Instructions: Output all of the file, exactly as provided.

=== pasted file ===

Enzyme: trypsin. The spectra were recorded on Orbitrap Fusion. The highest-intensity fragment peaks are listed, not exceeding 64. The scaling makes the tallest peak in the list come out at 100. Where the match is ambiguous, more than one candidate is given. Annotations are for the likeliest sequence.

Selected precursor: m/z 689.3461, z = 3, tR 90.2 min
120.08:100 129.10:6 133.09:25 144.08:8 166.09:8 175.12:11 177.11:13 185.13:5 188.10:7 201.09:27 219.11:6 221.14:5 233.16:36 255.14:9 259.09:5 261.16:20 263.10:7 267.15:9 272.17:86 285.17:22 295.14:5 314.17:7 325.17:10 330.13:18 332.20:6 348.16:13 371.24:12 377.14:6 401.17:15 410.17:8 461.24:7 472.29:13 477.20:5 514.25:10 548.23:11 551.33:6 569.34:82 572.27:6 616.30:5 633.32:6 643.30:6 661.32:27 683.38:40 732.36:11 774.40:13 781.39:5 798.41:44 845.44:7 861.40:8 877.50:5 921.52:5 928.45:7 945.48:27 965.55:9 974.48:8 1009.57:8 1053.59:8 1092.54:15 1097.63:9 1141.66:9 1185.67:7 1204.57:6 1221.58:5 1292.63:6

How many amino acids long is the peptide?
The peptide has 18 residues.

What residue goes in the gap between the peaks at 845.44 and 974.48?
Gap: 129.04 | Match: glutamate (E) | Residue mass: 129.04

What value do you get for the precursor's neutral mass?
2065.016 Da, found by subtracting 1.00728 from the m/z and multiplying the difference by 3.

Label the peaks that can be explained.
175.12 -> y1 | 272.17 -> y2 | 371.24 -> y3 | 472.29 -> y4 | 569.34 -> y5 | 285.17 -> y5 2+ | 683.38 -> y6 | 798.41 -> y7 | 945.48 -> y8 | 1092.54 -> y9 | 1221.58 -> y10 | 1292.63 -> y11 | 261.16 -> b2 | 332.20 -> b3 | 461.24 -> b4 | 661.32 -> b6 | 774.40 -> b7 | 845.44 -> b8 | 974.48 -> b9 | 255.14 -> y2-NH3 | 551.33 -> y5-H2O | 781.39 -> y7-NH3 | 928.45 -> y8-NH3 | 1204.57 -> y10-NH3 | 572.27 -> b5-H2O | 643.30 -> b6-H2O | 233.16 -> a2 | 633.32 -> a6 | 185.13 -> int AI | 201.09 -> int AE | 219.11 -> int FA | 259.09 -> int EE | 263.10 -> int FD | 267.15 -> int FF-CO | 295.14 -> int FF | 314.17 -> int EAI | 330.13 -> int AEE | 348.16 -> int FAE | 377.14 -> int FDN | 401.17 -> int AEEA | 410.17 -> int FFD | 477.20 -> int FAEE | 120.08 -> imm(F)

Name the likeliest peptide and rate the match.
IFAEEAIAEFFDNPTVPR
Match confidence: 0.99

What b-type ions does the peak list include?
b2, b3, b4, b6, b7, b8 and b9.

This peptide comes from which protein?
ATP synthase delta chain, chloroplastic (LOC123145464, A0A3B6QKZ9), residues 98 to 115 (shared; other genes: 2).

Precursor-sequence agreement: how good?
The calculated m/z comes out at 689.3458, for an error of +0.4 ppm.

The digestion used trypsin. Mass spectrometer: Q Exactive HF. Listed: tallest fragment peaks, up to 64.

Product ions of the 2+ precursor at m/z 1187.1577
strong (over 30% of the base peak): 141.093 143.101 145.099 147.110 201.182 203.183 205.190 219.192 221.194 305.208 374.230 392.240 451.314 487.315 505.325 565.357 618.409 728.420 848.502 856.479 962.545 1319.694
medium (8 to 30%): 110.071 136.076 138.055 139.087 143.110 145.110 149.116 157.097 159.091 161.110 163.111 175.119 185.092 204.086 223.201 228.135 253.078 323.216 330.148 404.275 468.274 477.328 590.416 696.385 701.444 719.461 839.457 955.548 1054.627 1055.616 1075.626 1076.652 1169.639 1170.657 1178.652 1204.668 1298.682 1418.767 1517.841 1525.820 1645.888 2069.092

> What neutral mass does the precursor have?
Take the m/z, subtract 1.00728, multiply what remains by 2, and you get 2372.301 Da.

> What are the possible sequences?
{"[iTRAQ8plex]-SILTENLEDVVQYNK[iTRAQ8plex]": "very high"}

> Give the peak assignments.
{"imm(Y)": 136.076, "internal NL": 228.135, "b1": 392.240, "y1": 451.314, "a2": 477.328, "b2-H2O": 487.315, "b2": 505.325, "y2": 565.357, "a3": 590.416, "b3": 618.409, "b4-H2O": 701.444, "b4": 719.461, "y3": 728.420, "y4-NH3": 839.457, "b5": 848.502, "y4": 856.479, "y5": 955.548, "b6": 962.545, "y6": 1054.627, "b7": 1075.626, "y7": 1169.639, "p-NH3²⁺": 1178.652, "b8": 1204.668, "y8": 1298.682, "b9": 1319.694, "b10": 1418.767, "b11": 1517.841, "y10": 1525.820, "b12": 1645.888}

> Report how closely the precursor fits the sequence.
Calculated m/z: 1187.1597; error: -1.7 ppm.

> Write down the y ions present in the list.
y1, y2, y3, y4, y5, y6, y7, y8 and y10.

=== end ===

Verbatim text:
Enzyme: trypsin. The spectra were recorded on Orbitrap Fusion. The highest-intensity fragment peaks are listed, not exceeding 64. The scaling makes the tallest peak in the list come out at 100. Where the match is ambiguous, more than one candidate is given. Annotations are for the likeliest sequence.

Selected precursor: m/z 689.3461, z = 3, tR 90.2 min
120.08:100 129.10:6 133.09:25 144.08:8 166.09:8 175.12:11 177.11:13 185.13:5 188.10:7 201.09:27 219.11:6 221.14:5 233.16:36 255.14:9 259.09:5 261.16:20 263.10:7 267.15:9 272.17:86 285.17:22 295.14:5 314.17:7 325.17:10 330.13:18 332.20:6 348.16:13 371.24:12 377.14:6 401.17:15 410.17:8 461.24:7 472.29:13 477.20:5 514.25:10 548.23:11 551.33:6 569.34:82 572.27:6 616.30:5 633.32:6 643.30:6 661.32:27 683.38:40 732.36:11 774.40:13 781.39:5 798.41:44 845.44:7 861.40:8 877.50:5 921.52:5 928.45:7 945.48:27 965.55:9 974.48:8 1009.57:8 1053.59:8 1092.54:15 1097.63:9 1141.66:9 1185.67:7 1204.57:6 1221.58:5 1292.63:6

How many amino acids long is the peptide?
The peptide has 18 residues.

What residue goes in the gap between the peaks at 845.44 and 974.48?
Gap: 129.04 | Match: glutamate (E) | Residue mass: 129.04

What value do you get for the precursor's neutral mass?
2065.016 Da, found by subtracting 1.00728 from the m/z and multiplying the difference by 3.

Label the peaks that can be explained.
175.12 -> y1 | 272.17 -> y2 | 371.24 -> y3 | 472.29 -> y4 | 569.34 -> y5 | 285.17 -> y5 2+ | 683.38 -> y6 | 798.41 -> y7 | 945.48 -> y8 | 1092.54 -> y9 | 1221.58 -> y10 | 1292.63 -> y11 | 261.16 -> b2 | 332.20 -> b3 | 461.24 -> b4 | 661.32 -> b6 | 774.40 -> b7 | 845.44 -> b8 | 974.48 -> b9 | 255.14 -> y2-NH3 | 551.33 -> y5-H2O | 781.39 -> y7-NH3 | 928.45 -> y8-NH3 | 1204.57 -> y10-NH3 | 572.27 -> b5-H2O | 643.30 -> b6-H2O | 233.16 -> a2 | 633.32 -> a6 | 185.13 -> int AI | 201.09 -> int AE | 219.11 -> int FA | 259.09 -> int EE | 263.10 -> int FD | 267.15 -> int FF-CO | 295.14 -> int FF | 314.17 -> int EAI | 330.13 -> int AEE | 348.16 -> int FAE | 377.14 -> int FDN | 401.17 -> int AEEA | 410.17 -> int FFD | 477.20 -> int FAEE | 120.08 -> imm(F)

Name the likeliest peptide and rate the match.
IFAEEAIAEFFDNPTVPR
Match confidence: 0.99

What b-type ions does the peak list include?
b2, b3, b4, b6, b7, b8 and b9.

This peptide comes from which protein?
ATP synthase delta chain, chloroplastic (LOC123145464, A0A3B6QKZ9), residues 98 to 115 (shared; other genes: 2).

Precursor-sequence agreement: how good?
The calculated m/z comes out at 689.3458, for an error of +0.4 ppm.

The digestion used trypsin. Mass spectrometer: Q Exactive HF. Listed: tallest fragment peaks, up to 64.

Product ions of the 2+ precursor at m/z 1187.1577
strong (over 30% of the base peak): 141.093 143.101 145.099 147.110 201.182 203.183 205.190 219.192 221.194 305.208 374.230 392.240 451.314 487.315 505.325 565.357 618.409 728.420 848.502 856.479 962.545 1319.694
medium (8 to 30%): 110.071 136.076 138.055 139.087 143.110 145.110 149.116 157.097 159.091 161.110 163.111 175.119 185.092 204.086 223.201 228.135 253.078 323.216 330.148 404.275 468.274 477.328 590.416 696.385 701.444 719.461 839.457 955.548 1054.627 1055.616 1075.626 1076.652 1169.639 1170.657 1178.652 1204.668 1298.682 1418.767 1517.841 1525.820 1645.888 2069.092

> What neutral mass does the precursor have?
Take the m/z, subtract 1.00728, multiply what remains by 2, and you get 2372.301 Da.

> What are the possible sequences?
{"[iTRAQ8plex]-SILTENLEDVVQYNK[iTRAQ8plex]": "very high"}

> Give the peak assignments.
{"imm(Y)": 136.076, "internal NL": 228.135, "b1": 392.240, "y1": 451.314, "a2": 477.328, "b2-H2O": 487.315, "b2": 505.325, "y2": 565.357, "a3": 590.416, "b3": 618.409, "b4-H2O": 701.444, "b4": 719.461, "y3": 728.420, "y4-NH3": 839.457, "b5": 848.502, "y4": 856.479, "y5": 955.548, "b6": 962.545, "y6": 1054.627, "b7": 1075.626, "y7": 1169.639, "p-NH3²⁺": 1178.652, "b8": 1204.668, "y8": 1298.682, "b9": 1319.694, "b10": 1418.767, "b11": 1517.841, "y10": 1525.820, "b12": 1645.888}

> Report how closely the precursor fits the sequence.
Calculated m/z: 1187.1597; error: -1.7 ppm.

> Write down the y ions present in the list.
y1, y2, y3, y4, y5, y6, y7, y8 and y10.